Give my regards to Madge and the rest of that family, and I bet if Madge was in a climate like this she would be all better in no time. Tell John he couldnt have been any more pleased with my letter, than I was with his. As for Mary, I guess Ill have to write her a letter. Thank you for fixing my clothes. I can imagine how disagreeable it must be there in this hot weather with fresh paint in the house, and I know you cant stand it, so for Heavens sake get out of it. I hope you can dig something interesting out of this. I am fine.
P.S. I sent a small package with two souviners in it. Please state whether or not you have received it.
Here is a poem that just suited this place the first week I landed, but now I am beginning to change my mind in the opposite direction. Gee but the nights are fine here and rain is a thing of the unknown.
Poem printed on the front of postcard
HELL IN TEXAS
The Devil in hell we’re told was chained,
And a thousand years he there remained.
He neither complained nor did he groan,
But determined to start a hell of his own.
Where he could torment the souls of men
Without being chained in a prison pen.
So he asked the Lord if he had on hand
Anything left when he made this land.
The Lord said, “Yes, I had plenty on hand,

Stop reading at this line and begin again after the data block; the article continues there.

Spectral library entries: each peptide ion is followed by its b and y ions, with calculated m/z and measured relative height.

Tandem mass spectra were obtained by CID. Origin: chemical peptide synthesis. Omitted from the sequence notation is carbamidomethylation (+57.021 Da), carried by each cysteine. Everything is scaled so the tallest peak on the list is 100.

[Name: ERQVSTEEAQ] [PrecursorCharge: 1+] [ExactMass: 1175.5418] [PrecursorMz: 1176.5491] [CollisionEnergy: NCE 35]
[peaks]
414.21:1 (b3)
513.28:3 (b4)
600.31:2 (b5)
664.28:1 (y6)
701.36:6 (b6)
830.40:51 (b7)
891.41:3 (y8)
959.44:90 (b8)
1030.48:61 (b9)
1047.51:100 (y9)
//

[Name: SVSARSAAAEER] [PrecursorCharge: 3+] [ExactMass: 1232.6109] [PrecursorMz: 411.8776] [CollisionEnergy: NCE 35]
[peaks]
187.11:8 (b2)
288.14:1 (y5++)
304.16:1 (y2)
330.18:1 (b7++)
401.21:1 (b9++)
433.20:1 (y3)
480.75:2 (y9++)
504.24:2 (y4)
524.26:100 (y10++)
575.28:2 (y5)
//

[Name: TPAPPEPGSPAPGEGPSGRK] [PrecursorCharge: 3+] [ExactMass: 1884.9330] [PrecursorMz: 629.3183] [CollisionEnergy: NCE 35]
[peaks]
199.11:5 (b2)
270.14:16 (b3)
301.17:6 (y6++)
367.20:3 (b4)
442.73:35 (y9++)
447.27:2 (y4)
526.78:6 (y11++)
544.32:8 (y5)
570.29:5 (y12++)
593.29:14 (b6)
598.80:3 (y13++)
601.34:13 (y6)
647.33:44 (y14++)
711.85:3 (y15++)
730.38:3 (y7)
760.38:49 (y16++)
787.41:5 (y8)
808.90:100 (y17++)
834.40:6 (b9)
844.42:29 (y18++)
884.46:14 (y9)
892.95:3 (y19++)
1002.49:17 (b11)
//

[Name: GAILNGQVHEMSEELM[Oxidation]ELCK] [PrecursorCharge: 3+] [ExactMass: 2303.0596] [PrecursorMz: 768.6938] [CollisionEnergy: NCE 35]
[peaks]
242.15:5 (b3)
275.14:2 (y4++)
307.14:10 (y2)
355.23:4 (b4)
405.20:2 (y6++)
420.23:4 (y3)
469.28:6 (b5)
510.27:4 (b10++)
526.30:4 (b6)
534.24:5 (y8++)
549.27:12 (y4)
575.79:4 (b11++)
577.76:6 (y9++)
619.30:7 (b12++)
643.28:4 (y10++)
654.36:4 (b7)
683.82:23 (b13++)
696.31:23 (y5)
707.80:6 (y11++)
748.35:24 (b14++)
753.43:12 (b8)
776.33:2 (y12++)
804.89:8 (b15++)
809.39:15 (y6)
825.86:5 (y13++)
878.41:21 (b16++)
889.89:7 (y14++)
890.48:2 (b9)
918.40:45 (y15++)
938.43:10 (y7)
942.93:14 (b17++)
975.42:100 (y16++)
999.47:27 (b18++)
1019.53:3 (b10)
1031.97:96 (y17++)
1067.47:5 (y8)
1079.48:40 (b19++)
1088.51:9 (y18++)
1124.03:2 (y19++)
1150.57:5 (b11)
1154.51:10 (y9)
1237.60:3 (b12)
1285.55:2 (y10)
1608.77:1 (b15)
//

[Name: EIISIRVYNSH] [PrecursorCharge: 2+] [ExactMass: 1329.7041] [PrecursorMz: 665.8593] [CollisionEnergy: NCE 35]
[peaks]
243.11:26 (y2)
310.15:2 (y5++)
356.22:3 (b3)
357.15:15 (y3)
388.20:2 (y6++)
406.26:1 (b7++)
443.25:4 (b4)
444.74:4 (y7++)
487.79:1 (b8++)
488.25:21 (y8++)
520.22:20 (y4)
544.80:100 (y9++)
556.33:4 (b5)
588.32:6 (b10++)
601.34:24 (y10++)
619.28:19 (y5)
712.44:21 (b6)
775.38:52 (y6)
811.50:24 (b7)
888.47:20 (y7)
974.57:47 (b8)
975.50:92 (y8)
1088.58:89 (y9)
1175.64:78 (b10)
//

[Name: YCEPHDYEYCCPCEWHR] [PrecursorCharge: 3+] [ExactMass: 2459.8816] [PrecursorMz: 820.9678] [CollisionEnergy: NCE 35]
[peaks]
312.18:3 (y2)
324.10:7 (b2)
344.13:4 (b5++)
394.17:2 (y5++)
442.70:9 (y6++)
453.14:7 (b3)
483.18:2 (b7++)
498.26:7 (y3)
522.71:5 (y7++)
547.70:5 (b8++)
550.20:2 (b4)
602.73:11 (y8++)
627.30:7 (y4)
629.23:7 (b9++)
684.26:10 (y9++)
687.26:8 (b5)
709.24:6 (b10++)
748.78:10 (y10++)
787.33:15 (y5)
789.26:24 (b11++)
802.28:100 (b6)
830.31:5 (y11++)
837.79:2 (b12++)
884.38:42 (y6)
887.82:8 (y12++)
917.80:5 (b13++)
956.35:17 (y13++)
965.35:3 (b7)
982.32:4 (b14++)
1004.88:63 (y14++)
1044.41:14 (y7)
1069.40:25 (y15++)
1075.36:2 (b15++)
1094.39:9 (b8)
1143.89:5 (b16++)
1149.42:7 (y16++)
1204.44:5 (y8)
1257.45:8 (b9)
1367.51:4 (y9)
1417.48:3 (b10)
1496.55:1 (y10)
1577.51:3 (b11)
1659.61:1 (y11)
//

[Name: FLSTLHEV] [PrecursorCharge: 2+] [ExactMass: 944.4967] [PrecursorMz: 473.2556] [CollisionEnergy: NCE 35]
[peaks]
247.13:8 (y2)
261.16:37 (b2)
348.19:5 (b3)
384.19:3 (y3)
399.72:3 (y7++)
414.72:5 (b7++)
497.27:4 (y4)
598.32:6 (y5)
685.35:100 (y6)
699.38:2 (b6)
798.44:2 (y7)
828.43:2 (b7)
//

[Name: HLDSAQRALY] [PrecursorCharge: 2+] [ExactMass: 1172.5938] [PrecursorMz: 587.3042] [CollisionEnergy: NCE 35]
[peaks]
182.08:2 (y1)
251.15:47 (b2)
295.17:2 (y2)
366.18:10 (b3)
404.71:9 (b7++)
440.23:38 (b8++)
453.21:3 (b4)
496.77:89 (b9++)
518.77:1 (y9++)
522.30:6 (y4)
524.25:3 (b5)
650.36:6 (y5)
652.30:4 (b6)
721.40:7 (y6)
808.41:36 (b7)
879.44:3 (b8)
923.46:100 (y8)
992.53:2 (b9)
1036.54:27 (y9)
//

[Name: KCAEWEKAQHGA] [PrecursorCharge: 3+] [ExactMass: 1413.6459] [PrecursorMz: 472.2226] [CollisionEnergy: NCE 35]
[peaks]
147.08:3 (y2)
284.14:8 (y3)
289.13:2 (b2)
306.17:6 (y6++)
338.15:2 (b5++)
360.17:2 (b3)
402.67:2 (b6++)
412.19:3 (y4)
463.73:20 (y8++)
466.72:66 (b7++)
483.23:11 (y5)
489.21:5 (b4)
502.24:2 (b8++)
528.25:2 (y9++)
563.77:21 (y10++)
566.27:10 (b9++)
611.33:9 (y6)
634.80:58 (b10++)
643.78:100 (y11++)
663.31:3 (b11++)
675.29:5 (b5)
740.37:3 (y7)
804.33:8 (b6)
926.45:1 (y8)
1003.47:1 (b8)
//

But I left it down on the Rio Grande;
The fact is, “old boy,” the stuff is so poor,
I don’t think you can use it in hell any more.”
But the Devil went down to look at the truck,
And said if he took it as a gift he was stuck,
For after examining it carefully and well,
He concluded the place was too dry for a hell.
So in order to get it off His hand
The Lord promised the Devil to water the land,
For he had some water, or rather some dregs,
A regular cathartic and smelled like bad eggs.
Hence the trade was closed, the deed was given,
And the Lord went back to his home in Heaven;
The Devil said to himself, “I have all that is needed
To make a good hell,” and hence he succeeded.
He began by putting thorns all over the trees,
And mixed up the sand with millions of fleas;
He scattered tarantulas along the roads,
Put thorns on cactus, and horns on the toads.
He lengthened the horns of the Texas steers,
And put an addition to the rabbits’ ears;
He put a little devil in the broncho steed,
And poisoned the feet of the centipede.
The rattlesnake bites you, the scorpion stings,
The mosquito delights you with his buzzing wings;
The sand-burs prevail, and so do the ants,
And those who sit down need half-soles on their pants.
The Devil then said that throughout the land
He’d arrange to keep up the Devil’s own brand,
And all should be Mavericks unless they bore
Marks or scratches, of bites and thorns by the score.
The heat in the summer is one hundred and ten,
Too hot for the Devil and too hot for men;
The wild boar roams through the black chaparral;
‘Tis a hell of a place that he has for a hell.
By the Author of “Texas A Paradise”
© Copyright 2008 by Richard Landers, All Rights Reserved. No reproduction without permission.